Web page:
In November, The White House called for improving access to mental health services and care for the nation’s youth, citing significant increases in the number experiencing moderate to severe anxiety and depression in recent years—and especially since the start of the pandemic.
At the same time, a “national emergency” in children’s mental health was declared by the American Academy of Pediatrics (AAP) the American Academy of Child and Adolescent Psychiatry (AACAP), and the Children’s Hospital Association (CHA). In early December, the U.S. Surgeon General issued an advisory to address the nation’s youth mental health crisis.
Anhdao Zabarsky, assistant program director of the Children’s Behavioral Health Initiative at CHD, said she and her team have indeed seen a dramatic increase of mental health issues among children and youth as COVID-19 subjected many young people to social isolation, loss of routines, and traumatic grief.
“We’re getting more referrals from many different providers, including local crisis providers, primary care providers, schools, and state agencies,” she said.
It’s no secret that those working in the mental health field across the country have seen a spike in the number people suffering from anxiety and depression related to the pandemic. The most notable impact, however, has been the rise in children and adolescents experiencing new or worsening mental health problems. The AAP pointed out that in 2020, emergency room visits for mental health reasons rose by 24 percent for children ages 5 through 11, and there was a more than 30 percent surge in visits for those between 12 and 17 years old. Since the start of the pandemic, Boston Children’s Hospital reported a 40 percent increase in admissions of children with suicidal thoughts or attempts.
“We’re indeed seeing an increase in anxiety and depression with adolescents in our In Home Therapy and Therapeutic Mentoring services,” said Zabarsky. “We see a lot of that in younger children too, but it manifests itself differently. Younger children will tend to be more clinging and there are more inattention issues. Parents are also noticing an increase in their children’s worrying and irritability.”
Increasing Family Stress
The explanations for this crisis are multifaceted—some are simple; some are more complex. Physical isolation, especially in the early part of the lockdowns, as well as ongoing uncertainty and fear, clearly took their mental toll, but less obvious has been the pressure put on parents as many have worked from home and at the same time fulfilled their role as caregivers. “That overload of responsibilities is still putting parents under extra stress, which can impact the family’s functioning, as well as the risk of emotional and behavioral problems among their children,” said Zabarsky.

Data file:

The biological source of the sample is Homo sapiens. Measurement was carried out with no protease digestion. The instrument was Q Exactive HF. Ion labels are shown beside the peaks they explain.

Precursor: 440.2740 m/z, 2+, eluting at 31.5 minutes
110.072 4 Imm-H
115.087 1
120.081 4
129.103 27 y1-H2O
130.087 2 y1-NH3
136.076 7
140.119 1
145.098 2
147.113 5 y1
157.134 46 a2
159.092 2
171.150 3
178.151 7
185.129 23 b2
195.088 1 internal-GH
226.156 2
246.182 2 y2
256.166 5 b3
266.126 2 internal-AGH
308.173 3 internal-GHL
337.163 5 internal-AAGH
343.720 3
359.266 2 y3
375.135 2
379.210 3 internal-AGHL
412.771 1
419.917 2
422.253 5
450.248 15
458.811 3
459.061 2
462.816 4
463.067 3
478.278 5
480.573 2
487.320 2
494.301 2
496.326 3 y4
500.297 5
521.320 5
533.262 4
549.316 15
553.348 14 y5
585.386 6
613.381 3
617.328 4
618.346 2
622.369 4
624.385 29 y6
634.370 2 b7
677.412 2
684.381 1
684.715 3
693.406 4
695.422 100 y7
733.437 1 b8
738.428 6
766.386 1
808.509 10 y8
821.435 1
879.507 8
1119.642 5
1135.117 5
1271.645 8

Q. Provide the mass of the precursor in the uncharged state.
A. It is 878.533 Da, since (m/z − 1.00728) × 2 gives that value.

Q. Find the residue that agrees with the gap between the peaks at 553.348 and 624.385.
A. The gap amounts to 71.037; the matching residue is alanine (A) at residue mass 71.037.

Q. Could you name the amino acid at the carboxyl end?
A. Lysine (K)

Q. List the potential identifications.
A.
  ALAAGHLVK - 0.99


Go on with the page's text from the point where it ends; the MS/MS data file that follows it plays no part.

The pandemic caused widespread disruption to in-person learning, which certainly increased family stressors. “Also, children function on predictability,” said Zabarsky. “Routines help them grow, develop, and learn. The social isolation at the beginning of the pandemic hit them so suddenly and hindered their ability to develop. For example, we’ve all heard that children fell behind academically because of COVID. But there was also a loss of formative social experiences. For children entering kindergarten, that was put on hold, and at that age they’re developing a lot of social skills. Now, they’re older, and they’re behind in that regard.” Consequently, teachers are now seeing self-centered behaviors—kids are having a difficult time taking turns, waiting until others finish speaking, working in groups, and displaying empathy. “Their development also depends on how much preparation for school they’re getting at home,” she said. “Parents who are really struggling—trying to balance the responsibility of working at home and parenting at the same time—may not have enough time to help with their children’s transition into school.”